Push for digital investor relations in the Middle East

Firms with fledgling IR programs can benefit from a strong digital strategy, says Investis

Over the last eight or so years, investor relations in the Middle East has really taken shape. With the development of regulatory requirements, demand for transparency from both international and domestic investors and stakeholders and the increase in competition for capital among listed and soon-to-be listed companies, Middle Eastern firms simply cannot ignore the need for a strong IR strategy.

And a key component of any such strategy is digital communication – both through the website and across digital channels. While the Middle East has done well to adopt IR industry best practices, the region is only now beginning to incorporate digital elements, and by comparison with global peers, such as companies on the FTSE 100 and S&P 100, data shows that Middle Eastern companies have some way to catch up.

There are always exceptions but, on the whole, there is significant room for improvement at Middle Eastern firms when it comes to communicating more effectively through their corporate/IR website and digital channels. Research continues to support the argument that investors are using a company’s IR website as part of their research process and while regulation plays a crucial role in the need to communicate online, promoting a company’s investment story through the channels being used by their audiences is more important than ever.

A recent Investis survey looked at how buy-side investors use digital avenues to research companies, with one fund manager noting that ‘the website needs to be clear – if not, I move on to another company’.

In terms of digital IR best practice, having a mobile-friendly website sits at the top of the ‘must have’ list. Currently, one in four visits to corporate websites comes from a mobile device, according to the Investis research, and the number of mobile visits to corporate websites has increased by more than 60 percent in two years. At the same time, while almost three quarters (73 percent) of the FTSE 100 and 68 percent of the S&P 100 provide a mobile-friendly website, only 21 percent of companies in the UAE 20 do the same.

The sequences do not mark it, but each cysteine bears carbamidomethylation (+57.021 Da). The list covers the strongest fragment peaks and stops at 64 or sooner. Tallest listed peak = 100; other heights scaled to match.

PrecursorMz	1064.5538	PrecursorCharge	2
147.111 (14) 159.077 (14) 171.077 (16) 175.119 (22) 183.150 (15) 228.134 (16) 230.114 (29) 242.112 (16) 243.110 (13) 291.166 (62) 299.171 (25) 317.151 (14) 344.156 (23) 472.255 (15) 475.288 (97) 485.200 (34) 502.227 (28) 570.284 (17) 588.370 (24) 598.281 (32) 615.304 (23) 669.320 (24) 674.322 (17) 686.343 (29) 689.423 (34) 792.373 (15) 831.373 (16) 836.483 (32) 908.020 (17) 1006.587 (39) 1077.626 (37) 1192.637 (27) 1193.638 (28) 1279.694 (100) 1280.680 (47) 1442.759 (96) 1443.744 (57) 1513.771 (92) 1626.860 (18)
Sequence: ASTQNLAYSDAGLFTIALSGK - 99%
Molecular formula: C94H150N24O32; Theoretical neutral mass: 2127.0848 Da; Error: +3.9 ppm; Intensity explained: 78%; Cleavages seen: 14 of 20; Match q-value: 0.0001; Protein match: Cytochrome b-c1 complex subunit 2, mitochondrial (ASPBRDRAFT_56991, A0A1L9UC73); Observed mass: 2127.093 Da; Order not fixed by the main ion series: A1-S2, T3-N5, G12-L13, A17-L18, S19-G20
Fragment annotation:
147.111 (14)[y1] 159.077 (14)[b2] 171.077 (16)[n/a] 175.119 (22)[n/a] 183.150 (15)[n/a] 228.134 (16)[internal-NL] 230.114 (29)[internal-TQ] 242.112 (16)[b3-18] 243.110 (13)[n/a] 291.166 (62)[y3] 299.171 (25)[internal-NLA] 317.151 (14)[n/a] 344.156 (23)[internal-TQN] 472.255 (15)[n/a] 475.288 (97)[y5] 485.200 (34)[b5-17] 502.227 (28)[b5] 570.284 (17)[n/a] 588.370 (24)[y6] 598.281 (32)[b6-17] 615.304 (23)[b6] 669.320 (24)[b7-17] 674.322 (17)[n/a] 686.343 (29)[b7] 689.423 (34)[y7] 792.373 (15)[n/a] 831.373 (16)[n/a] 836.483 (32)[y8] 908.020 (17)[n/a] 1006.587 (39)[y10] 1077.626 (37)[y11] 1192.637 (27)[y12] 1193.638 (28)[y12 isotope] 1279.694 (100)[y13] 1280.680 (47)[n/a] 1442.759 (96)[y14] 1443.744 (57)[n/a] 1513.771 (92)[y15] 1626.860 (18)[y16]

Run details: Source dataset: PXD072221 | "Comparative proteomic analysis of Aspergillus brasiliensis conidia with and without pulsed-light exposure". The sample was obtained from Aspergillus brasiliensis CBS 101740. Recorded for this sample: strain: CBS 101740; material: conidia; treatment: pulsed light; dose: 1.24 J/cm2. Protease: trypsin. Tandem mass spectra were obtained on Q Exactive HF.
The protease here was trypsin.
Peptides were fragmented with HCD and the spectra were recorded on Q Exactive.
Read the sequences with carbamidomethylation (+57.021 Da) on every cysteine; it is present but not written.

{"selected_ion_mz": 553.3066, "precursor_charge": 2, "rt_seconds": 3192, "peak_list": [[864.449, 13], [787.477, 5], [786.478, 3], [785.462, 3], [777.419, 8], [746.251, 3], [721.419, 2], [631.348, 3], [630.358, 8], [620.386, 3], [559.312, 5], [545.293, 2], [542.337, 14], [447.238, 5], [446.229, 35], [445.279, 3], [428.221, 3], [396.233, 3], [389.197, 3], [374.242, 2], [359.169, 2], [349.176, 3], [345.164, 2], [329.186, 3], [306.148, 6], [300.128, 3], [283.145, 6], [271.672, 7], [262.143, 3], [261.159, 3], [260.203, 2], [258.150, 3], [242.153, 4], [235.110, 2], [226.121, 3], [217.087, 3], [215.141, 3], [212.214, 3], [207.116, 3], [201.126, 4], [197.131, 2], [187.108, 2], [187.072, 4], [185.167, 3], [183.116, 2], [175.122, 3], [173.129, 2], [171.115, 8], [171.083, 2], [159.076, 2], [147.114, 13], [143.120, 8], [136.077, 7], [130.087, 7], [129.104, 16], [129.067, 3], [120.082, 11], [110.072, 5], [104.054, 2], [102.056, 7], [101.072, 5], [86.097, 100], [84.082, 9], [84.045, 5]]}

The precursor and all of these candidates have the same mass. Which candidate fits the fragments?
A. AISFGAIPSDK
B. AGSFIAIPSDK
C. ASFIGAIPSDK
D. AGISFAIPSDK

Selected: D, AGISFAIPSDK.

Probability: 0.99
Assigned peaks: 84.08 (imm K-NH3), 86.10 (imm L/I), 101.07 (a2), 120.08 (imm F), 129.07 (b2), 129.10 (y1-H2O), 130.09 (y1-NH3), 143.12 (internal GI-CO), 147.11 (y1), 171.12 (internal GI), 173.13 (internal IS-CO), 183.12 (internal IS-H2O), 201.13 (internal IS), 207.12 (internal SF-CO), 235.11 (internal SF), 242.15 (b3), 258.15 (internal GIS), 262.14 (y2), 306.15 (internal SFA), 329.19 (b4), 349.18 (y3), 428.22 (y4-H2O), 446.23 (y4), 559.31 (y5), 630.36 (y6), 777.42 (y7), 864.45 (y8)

Another aspect of digital IR is social media. In addition to being accessible across all devices and screen sizes, social media for corporate communications and IR is increasingly becoming part of a best practice digital IR strategy. In fact, 70 percent of those in the global investment community say social media plays a role in their decision-making process, according to a 2014 Brunswick study.

Additionally, 40 percent of institutional investors seek information about companies from third-party influencers on social media, shows the Investis research. Again, the FTSE 100 leads the way with 73 percent of companies using social media for corporate/investor relations (up from 31 percent two years ago). The UAE 20 lags behind with just 58 percent of companies using social media – demonstrating that there is still much room for improvement.

Companies’ approach to digital IR has changed. A strong and effective digital IR/corporate communications strategy is no longer something you do if there’s extra money left in the budget. Investors and the financial community are listening to and watching your digital channels. The effectiveness of your communication through the website and social media is having an impact on how they view you as an investment proposition – and could be a differentiator between your company and a competitor.

Jennie Guay is director of channel relations for UK and EMEA at Investis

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